Autoimmune Thyroid Disease

An Unfortunate and Lengthy Adventure in Misdiagnosis

Grass pollen, olives, and foie d'agneau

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Grass pollen allergy season has hit at last, and whilst my allergies aren’t as extreme as previous years, I’m still suffering with sinus pain. It’s hot now too, and at seven thirty at night I’m sweating a little still.

I went for a walk earlier to try to clear my head. In between ogling designer handbags and being hit on by predatory French men, I discovered that the olive trees have started to flower. The park actually smells like a jar of pickled olives. Olive trees live for five hundred years, and I imagine them growing long after I’ve gone. We’ve been cultivating olive trees for at least the last 8,000 years – the varieties we eat can only be grown from cuttings. Seeds revert back to small, large-stoned wild varieties. At least we have not bred them to sterility like bananas.

I had foie d’agneau (lamb’s liver) for tea. I pulled a large, tough vein out of the liver and left it on my plate. I studied the small, branching veins leading off the main trunk. I must have veins like this in my own liver. I imagined the clotted vein in my leg and wondered how much it has healed, whether the clot has calcified. Calcified veins are not something I want in my body.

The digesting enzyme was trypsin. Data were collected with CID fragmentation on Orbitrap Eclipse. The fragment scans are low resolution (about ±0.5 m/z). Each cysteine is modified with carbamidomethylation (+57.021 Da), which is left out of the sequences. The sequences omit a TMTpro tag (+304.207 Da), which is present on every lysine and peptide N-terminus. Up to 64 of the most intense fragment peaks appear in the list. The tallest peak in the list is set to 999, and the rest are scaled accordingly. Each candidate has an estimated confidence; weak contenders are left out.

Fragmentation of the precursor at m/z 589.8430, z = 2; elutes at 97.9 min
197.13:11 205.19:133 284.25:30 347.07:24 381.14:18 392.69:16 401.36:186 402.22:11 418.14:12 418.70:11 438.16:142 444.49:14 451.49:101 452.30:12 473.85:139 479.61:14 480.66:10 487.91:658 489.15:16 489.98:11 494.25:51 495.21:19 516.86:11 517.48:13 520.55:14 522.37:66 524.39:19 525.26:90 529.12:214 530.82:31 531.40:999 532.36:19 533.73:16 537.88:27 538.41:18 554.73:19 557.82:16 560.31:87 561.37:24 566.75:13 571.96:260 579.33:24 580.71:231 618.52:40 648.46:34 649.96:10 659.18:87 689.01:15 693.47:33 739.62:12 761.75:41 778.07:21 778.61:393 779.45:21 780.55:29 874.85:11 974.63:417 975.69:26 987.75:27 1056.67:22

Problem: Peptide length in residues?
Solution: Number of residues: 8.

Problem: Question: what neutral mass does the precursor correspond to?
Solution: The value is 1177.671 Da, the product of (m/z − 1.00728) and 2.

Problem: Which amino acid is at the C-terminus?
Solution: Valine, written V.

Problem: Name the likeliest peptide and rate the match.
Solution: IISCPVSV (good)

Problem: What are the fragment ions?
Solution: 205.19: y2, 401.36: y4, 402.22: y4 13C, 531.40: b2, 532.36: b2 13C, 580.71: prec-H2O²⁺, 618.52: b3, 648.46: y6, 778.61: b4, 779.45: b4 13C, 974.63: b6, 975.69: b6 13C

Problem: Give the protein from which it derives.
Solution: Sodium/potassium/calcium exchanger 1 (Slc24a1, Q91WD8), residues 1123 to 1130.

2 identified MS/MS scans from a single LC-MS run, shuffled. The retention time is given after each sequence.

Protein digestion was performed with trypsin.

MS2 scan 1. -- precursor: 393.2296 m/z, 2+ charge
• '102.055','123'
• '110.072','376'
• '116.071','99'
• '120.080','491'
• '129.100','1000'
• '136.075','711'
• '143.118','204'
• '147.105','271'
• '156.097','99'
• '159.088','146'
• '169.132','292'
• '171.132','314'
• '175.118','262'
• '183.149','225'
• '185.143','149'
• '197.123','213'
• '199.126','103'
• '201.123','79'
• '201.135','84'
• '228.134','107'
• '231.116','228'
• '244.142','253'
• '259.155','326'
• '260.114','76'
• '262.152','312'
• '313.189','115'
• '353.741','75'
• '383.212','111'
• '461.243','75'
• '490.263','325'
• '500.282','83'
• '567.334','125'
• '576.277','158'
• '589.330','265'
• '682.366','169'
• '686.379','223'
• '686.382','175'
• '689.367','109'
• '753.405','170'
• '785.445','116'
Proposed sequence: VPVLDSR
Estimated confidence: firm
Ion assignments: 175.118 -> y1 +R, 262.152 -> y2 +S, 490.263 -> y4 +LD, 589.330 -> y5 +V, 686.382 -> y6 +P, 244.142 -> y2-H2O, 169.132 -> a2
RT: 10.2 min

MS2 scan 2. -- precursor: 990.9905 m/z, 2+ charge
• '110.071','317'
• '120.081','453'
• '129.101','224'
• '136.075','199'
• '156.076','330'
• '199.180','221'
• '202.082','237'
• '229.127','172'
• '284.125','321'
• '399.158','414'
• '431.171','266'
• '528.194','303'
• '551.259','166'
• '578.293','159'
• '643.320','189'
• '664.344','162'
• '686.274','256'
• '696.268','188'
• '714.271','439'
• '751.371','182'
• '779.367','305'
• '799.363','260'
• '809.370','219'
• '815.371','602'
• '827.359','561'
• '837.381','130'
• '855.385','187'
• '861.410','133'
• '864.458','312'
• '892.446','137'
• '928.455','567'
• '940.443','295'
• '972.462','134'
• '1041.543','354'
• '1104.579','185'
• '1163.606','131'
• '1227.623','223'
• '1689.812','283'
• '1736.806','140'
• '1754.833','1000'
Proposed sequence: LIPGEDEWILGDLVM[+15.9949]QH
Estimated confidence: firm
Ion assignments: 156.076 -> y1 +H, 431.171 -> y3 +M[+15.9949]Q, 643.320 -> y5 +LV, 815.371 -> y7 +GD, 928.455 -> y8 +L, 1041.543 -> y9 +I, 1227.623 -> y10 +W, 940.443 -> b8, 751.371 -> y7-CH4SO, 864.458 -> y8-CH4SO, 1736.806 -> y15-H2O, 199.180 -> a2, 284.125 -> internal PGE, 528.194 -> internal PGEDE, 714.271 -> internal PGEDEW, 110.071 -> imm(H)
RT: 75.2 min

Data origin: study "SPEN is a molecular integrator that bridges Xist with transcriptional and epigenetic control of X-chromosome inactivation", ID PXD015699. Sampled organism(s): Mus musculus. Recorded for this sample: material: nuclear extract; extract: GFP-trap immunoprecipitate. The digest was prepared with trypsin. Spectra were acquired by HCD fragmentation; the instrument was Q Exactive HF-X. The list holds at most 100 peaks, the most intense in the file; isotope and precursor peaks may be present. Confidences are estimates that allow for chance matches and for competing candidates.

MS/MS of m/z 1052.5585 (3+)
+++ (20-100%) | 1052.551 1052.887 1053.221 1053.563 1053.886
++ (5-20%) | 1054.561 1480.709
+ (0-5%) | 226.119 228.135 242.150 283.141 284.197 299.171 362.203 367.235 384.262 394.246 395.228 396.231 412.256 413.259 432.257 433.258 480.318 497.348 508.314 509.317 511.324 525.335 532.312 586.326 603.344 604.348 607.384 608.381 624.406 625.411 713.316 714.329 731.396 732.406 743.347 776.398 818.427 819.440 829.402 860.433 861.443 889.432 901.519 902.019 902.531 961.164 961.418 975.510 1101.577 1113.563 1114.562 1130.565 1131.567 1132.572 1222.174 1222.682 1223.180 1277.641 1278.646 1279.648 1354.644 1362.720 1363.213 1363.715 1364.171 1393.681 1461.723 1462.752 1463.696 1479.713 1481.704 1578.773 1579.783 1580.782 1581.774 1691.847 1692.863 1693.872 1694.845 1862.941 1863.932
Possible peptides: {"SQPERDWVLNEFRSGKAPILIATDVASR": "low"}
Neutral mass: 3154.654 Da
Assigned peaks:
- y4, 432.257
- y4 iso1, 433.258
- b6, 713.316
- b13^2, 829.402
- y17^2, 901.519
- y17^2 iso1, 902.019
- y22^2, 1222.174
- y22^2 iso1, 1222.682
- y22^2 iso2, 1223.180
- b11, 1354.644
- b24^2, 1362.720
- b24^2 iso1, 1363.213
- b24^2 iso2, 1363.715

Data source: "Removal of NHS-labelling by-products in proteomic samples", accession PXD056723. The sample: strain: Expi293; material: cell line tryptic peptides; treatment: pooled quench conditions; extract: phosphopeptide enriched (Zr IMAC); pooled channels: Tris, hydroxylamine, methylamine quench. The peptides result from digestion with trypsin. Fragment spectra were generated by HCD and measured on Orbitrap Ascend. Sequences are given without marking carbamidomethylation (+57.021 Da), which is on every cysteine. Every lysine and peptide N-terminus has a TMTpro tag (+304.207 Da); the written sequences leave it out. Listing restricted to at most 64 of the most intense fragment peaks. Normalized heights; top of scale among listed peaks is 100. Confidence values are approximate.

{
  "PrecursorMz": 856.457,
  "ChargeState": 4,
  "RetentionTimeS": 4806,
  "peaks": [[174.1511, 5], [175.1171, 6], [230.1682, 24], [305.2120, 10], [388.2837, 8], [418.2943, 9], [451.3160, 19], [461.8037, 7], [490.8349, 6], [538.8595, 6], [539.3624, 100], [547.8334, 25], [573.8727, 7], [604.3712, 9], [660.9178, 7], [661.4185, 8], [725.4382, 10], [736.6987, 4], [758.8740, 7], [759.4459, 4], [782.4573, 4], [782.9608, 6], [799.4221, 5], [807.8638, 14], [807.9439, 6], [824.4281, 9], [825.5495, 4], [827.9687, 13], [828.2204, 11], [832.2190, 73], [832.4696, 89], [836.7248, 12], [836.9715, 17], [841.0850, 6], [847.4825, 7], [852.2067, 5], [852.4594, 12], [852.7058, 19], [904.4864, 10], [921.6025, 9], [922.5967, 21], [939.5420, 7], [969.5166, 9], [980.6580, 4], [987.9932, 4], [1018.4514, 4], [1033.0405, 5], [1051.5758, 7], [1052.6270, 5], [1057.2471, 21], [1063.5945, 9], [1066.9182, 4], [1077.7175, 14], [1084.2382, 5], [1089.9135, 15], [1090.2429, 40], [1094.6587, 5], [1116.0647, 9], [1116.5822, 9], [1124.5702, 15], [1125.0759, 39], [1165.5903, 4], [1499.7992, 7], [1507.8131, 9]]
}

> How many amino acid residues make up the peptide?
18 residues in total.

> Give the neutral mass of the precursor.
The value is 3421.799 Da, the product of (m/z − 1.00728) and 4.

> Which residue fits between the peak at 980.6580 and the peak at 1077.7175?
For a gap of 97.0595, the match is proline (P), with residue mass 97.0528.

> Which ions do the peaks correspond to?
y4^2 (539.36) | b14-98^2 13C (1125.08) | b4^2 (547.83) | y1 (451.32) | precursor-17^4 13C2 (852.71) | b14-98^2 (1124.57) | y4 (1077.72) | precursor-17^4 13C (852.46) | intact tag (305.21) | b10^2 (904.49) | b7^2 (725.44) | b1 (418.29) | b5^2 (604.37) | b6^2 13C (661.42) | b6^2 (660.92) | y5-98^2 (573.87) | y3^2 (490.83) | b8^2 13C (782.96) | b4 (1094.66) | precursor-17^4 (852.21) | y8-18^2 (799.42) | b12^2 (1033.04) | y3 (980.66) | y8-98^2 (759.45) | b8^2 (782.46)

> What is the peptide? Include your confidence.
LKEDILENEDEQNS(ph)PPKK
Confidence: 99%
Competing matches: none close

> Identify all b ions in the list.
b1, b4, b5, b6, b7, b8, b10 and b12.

Apparently humans can live off meat alone, as long as they eat the fat and the organs too, and make a broth from the bones and marrow. Native Americans of the North and the arctic regions are familiar with this. People forced to live off meat with little fat become ill after only a few days – it’s fat-hunger, and is known as “rabbit starvation“, with diarrhoea in about a week, headache, lassitude and vague discomfort. They can eat until their stomachs are distended, and still they will not be satisfied. Still trying to heal myself, I am now eating organ meats for the concentrated nutrition – tomorrow is coeur de boeuf.

I have been thinking a lot about vegetarianism, and how I justify eating meat now. I cannot quite put it into words. When I was first a vegetarian in my teens, my philosophy was based on need. It was okay for natives in the jungle to hunt monkeys, because they needed to, to survive. I did not need to eat meat. Now I understand that I did, that my noble intentions made me ill. That we are born into a savage world where the lion does not lie down with the lamb, that we must do the best for ourselves and the ones we care for, and that living by morality is merely a luxury in the battle against the forces of the natural world. If at the heart of me is a savage, then I will embrace that savage and run with her nature – reluctance only damages one’s own spirit, it cannot repair the world.

I wonder how long I will live? I always had plans to live to be a hundred, and preferably find some way of living forever! My body is broken though, and I have to be constantly vigilant to keep it working properly. My chances of not developing diabetes are dependent on this continued vigilance. But I am optimistic – might megadoses of vitamins help? I believe a lot of things can be cured with the aide of nutrition.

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Written by alienrobotgirl

1 June, 2004 at 10:59 pm

Posted in My History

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